Riders across all Swift lines can expect to see buses come fitted with new digital onboard signage — the best in the region even edging out Link — next year. The agency to have these fully rolled out in time for the Lynnwood Link Extension opening.

Swift Green Line extension still in planning

Community Transit is proposing various stop locations for the Swift Green Line extension. (Community Transit)

As for the Swift Green Line, Community Transit plans to extend the line deeper into Bothell to serve the city center and University of Washington Bothell/Cascadia College campus. The line currently terminates in the Canyon Park area. The extension is planned to provide up to six station pairs. Locations being evaluated include:

  • Bothell Way at 228th Street SE
  • Bothell Way at 240th Street SE
  • Bothell Way at NE 201st Place (potential future infill station)
  • Bothell Way at NE 196th Street
  • Bothell Way at NE 190th/191st Street
  • Bothell Way at Reder Way
  • NE 185th Street at 104th Avenue NE
  • Beardslee Boulevard at University of Washington Bothell

The later two locations being evaluated would be shared with Sound Transit’s Stride S3 Line, a planned bus rapid transit service. As a result, those stations would be under Stride branding instead of Swift branding. Riders will also be able to connect to the Stride S2 Line at Canyon Park once the line opens.

The Swift Green Line will eventually extend south past Canyon Park to UW Bothell. (Community Transit)

Community Transit hopes to start construction on the project in 2027 and service could follow somewhere between 2028 and 2031. The timing is highly dependent upon completion of Bothell’s road expansion project on Bothell Way.

As far as local service goes, Route 105 will be going away next summer when Community Transit implements its Transit Changes in 2024 and Beyond plan. Routes 106 and 120 will cover sections of former Route 105. Monica Spain, a Community Transit spokesperson that things could change further when the Green Line opens.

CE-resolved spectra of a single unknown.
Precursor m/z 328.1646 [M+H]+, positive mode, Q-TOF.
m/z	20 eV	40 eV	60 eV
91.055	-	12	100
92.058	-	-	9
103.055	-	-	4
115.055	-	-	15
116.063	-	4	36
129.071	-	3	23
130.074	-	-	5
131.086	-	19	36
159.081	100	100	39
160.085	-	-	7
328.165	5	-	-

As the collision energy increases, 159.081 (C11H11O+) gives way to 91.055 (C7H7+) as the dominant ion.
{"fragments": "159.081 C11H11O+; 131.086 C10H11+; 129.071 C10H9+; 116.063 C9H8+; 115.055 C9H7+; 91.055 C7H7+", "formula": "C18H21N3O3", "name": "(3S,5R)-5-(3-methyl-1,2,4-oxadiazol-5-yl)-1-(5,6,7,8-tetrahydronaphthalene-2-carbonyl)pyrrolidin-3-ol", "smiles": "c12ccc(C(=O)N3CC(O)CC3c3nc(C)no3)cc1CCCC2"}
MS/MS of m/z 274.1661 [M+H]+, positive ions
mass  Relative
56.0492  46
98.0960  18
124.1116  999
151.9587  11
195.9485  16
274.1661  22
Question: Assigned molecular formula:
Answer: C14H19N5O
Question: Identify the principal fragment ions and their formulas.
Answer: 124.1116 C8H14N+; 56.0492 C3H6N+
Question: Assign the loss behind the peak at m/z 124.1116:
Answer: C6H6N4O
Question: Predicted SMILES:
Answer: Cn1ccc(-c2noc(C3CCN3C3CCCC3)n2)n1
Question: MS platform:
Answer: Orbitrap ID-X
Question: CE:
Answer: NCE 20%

“With the Orange and Green Line both operating on SR 527 and ridership demands coming from further east, Route 106 will be the local route connecting Mariner Park and Ride with downtown Bothell through at least 2026,” Spain said. “When the Green Line extension has finished scoping and site selection through this process, staff will then take another look at local route connectivity and determine whether a local route overlay is justified or whether other routing is more appropriate.”

For now, the agency is taking public comment on the proposed station locations through November 10.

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Stephen is a professional urban planner in Puget Sound with a passion for sustainable, livable, and diverse cities. He is especially interested in how policies, regulations, and programs can promote positive outcomes for communities. With stints in great cities like Bellingham and Cork, Stephen currently lives in Seattle. He primarily covers land use and transportation issues and has been with The Urbanist since 2014.